Based on historical events, The Queen is interspersed with real archive television footage leading to, and following Princess Diana’s death. Frears incorporates these clips to help provide viewers insight on the politics, media culture, and public reaction in 1997.
Princess Diana’s introduction through archival clips at the beginning of the film highlight her as a vulnerable individual at the mercy of oppressive and intrusive tabloid newspapers. The sweeping pan of paparazzi on the night of Diana’s death serves to emphasise the obsessive media, who at the time, were paid in excess of one million pounds for taking photos of her. Moments of her kissing on a boat are revealed to the world without any respect for her privacy. This archival footage helps viewers understand the distressing omnipresence of the media, and the turn of the public against the paparazzi and media following Diana’s death.
Likewise, Malouf uses parts of “The Iliad” as foundations for his novel. The original tale, written during the 8th century BC, explores in detail Achilles’ refusal to fight for his leader Agamemnon, Patroclus’ role in the war, and also the disputes between the gods as they argue over the fate of mortals. By offering a retrospective of this historical story, Malouf invites readers to better understand the Trojan War and Greek mythology, and the impact the gods had on Trojans and Greeks.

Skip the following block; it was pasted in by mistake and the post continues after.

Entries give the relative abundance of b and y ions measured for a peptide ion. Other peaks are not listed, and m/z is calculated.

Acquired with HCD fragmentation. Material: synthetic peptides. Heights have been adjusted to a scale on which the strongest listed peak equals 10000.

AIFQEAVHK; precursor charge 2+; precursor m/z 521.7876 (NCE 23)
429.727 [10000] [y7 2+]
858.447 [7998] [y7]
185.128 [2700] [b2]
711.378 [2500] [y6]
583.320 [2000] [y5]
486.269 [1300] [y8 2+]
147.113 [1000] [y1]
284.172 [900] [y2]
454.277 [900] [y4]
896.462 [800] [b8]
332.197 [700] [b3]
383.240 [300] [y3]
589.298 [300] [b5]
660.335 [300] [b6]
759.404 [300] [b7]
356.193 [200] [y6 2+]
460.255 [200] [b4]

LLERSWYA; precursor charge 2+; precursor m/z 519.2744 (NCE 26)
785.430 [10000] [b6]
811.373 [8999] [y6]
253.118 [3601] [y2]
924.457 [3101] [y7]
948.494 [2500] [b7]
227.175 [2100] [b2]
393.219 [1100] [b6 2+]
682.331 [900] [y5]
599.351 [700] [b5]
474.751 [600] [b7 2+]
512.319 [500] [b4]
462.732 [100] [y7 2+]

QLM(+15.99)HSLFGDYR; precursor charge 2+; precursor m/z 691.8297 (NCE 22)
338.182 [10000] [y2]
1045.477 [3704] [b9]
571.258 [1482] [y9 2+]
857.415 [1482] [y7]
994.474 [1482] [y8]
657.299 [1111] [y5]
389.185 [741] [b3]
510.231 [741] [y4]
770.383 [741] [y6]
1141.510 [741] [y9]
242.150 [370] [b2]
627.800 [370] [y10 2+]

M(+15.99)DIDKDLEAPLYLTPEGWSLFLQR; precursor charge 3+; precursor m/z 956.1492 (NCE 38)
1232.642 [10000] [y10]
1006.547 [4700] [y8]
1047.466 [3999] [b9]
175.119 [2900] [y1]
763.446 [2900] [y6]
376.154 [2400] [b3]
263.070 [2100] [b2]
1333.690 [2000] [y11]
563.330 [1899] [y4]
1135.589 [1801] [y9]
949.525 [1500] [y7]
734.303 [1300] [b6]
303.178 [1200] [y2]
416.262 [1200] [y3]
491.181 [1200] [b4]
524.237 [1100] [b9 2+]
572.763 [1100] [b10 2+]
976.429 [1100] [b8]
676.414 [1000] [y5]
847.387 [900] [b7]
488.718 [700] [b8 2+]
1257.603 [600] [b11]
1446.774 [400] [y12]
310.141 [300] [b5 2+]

For more discussion on literary and cinematic techniques, have a look at my A Killer Comparative Guide: Ransom and The Queen. In this in-depth study guide, Angelina Xu (ATAR 99.6, 46 English study score) and I also break down 5 essay topics, providing you explanations on how to brainstorm and plan each of these essays, then convert these plans into A+ essays complete with annotations! I've dropped some sample essay topics below for you to try at home yourselves:
Essay Topics for Ransom and The Queen
"I told him he shouldn't change a thing." (The Queen)
Compare how Ransom and The Queen explore resistance to change.
Compare the ways the two texts explore the efficacy of different leadership types.
Compare the ways the two texts explore the importance of storytelling.
'Wordless but not silent.’ (Ransom)
Ransom and The Queen explore how silence can be louder than words.
"Uneasy lies the head that wears the crown.” (The Queen)
“...the lighter role of being a man.” (Ransom). Compare how the two texts show the burden experienced by those in leadership positions.
Resources for Ransom and The Queen
The following resources are no longer on the study design; however, you might still pick up a few valuable tips nonetheless:
[Video] Ransom and Invictus